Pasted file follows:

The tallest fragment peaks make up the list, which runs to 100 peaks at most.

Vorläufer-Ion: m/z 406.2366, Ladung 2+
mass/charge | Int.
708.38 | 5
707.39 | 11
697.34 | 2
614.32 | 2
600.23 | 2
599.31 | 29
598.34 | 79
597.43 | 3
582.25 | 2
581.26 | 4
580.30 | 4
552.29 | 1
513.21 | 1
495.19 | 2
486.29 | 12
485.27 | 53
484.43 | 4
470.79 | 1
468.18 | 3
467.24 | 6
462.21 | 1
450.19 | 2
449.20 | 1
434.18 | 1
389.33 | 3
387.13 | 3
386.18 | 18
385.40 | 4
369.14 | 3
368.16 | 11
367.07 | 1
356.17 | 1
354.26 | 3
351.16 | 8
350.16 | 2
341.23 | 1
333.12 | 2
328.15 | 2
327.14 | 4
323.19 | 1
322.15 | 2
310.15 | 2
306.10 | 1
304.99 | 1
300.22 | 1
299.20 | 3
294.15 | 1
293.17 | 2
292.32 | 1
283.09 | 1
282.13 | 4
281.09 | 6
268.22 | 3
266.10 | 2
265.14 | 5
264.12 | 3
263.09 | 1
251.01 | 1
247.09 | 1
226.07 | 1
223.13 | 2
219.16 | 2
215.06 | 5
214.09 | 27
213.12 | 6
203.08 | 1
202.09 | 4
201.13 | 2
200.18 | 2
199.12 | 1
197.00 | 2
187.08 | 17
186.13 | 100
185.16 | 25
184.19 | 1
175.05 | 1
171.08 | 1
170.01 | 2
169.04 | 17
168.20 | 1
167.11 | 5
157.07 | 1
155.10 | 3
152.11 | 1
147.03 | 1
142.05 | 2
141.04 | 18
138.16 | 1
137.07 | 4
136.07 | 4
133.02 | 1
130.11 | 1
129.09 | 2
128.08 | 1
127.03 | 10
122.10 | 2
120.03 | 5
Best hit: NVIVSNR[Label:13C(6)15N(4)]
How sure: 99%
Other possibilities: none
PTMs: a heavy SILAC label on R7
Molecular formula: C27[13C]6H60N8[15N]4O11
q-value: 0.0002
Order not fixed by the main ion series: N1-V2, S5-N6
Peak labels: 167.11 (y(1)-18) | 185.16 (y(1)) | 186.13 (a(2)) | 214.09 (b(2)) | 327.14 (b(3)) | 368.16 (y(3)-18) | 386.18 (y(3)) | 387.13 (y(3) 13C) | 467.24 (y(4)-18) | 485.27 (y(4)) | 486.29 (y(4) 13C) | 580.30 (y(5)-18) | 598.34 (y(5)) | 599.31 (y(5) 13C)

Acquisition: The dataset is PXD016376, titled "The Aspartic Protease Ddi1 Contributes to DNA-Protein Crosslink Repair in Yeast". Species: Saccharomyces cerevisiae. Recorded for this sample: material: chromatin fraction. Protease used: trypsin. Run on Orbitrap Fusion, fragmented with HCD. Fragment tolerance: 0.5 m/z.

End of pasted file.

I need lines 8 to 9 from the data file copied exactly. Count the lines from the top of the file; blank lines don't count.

600.23 | 2
599.31 | 29